Ignition Switch Defects Led To Recalls. Major public scrutiny has been aimed at General Motors (GM) in past years due to numerous defects that led to at least 2 recalls. One of those recalls involved the defective ignition switch which causes the engine to switch off without warning even during typical driving situations.
This ignition switch recall led to several federal investigations, as well as negative media attention. GM initially recalled approximately 1.6 million vehicles between February 25, 2014 and April 09 2014 for the ignition switch defect. This defect has allegedly been tied to 120 deaths.
A revisited estimation recalled vehicles raised the recall number to 1.96 million in the United States and 2.36 million worldwide. GM had issued this recall after receiving numerous complaints of engines cutting out while customers were actually driving.
Chains Can Shift The Key To Off Position
At times, weight from key chains can actually shift the key to the off position in the ignition switch. This may cause the cars’ airbags and other safety features to fail if the car shuts off suddenly while in motion.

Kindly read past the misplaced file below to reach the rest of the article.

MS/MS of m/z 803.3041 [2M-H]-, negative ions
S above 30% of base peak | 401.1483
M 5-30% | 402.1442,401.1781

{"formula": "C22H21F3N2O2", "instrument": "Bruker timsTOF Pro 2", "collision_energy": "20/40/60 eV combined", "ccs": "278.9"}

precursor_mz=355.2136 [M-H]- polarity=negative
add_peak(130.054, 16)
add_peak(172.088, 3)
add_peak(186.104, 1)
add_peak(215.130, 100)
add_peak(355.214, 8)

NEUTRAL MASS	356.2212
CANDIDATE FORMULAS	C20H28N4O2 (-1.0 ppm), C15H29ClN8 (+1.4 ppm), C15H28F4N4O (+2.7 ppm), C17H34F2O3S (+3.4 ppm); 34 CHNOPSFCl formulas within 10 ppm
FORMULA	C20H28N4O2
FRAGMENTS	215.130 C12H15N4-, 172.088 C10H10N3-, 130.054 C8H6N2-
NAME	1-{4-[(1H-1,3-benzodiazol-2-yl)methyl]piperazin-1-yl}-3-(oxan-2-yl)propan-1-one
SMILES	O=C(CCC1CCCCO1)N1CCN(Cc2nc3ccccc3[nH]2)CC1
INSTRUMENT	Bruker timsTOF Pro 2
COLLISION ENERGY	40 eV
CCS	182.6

Issues linked to GM switch defect are: airbags not deploying during frontal collision, sudden loss of ability to steer the car, engine suddenly shutting off while driving, power brakes suddenly not working while driving. When the ignitions suddenly turns off, the safety features power is cut off causing features to fail without warning. The defective switches have been explained as a result of defective parts, namely, the low torque in the switch.
The vehicles affected by the GM ignition switch defect include: 2005-2010 Chevrolet Cobalt, 2007-2010 Pontiac G5, 2003-2007 Saturn Ion, 2006-2011 Chevrolet HHR, 2006-2010 Pontiac Solstice and 2007-2010 Saturn Sky.
GM had allegedly known about the ignition switch problem since 2001 but had not opted to resolve the issue until recently. It has been claimed that GM could have resolved the ignition switch defect for as little as 57 cents. GM was eventually fined $35 million by the National Highway Traffic Safety Administration (NHTSA).